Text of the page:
We live in times of disruption and change.
- Technology is disruptive: digital and mobile technologies, in particular, continue to significantly change how we communicate and how we do business.
- Medicine and science are disruptive by nature, testing the boundaries of knowledge to expand the possibilities for humankind.
- The political environment is disruptive – the 21st Century Cures Act is going into effect, and the new administration in Washington is making a great many changes in its first few weeks. A repeal of the Affordable Care Act is planned, as well as other changes to healthcare access and priorities.
- Even our current demographics are disruptive – The Baby Boomer generation is aging toward retirement; the even-larger Millennial generation has reached adulthood; and America’s diverse makeup is growing ever more varied.
The pharmaceutical industry, staid and traditionally risk-averse because of its serious purpose and its highly regulated processes, looks positively upon on innovation, but it doesn’t always take well to disruption. In this POV, we’ll look at the changes we’re currently facing and the trends associated with those changes, and hear what several Intouch experts have to say about how the expected changes will affect pharma and pharma marketers.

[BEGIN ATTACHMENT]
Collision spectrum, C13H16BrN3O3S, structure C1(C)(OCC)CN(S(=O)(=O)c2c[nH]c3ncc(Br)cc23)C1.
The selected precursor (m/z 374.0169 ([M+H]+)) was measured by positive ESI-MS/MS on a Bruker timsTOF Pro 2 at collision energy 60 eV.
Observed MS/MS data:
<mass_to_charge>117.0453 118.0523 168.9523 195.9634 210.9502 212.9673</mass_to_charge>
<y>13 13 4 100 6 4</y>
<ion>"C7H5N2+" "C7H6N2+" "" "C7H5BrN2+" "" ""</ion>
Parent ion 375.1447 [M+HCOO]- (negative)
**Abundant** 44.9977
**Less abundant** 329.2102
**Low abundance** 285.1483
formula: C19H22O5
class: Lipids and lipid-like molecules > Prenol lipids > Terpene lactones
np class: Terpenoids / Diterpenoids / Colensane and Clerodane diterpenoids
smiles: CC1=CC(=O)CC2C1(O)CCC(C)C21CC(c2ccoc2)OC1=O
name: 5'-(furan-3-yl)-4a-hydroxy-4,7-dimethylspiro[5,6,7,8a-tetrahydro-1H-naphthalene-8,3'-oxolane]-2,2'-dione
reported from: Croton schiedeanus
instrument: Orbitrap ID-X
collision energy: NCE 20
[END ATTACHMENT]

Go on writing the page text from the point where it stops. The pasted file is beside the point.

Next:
PART 1: NEW WORLD
Whether you’re a marketer, a healthcare professional, a patient or a caregiver, you’re a product of the times. Whoever we are in the healthcare realm, we share in the evolution of technology and consumer expectations.
Many technological changes are underway. We think these are some of the most important:
- The Internet of Things is growing up. Digitally connected devices are no longer curiosities; they’re becoming embedded in our daily lives. First, we became used to laptops, then smartphones. Now, from wearables to smart appliances, IoT is part of the environment in which we live.
- Artificial intelligence is booming. Natural-language interfaces — particularly in the form of chatbots and digital assistants backed with machine-learning sophistication — are helping us in what feels like increasingly “human” interactions.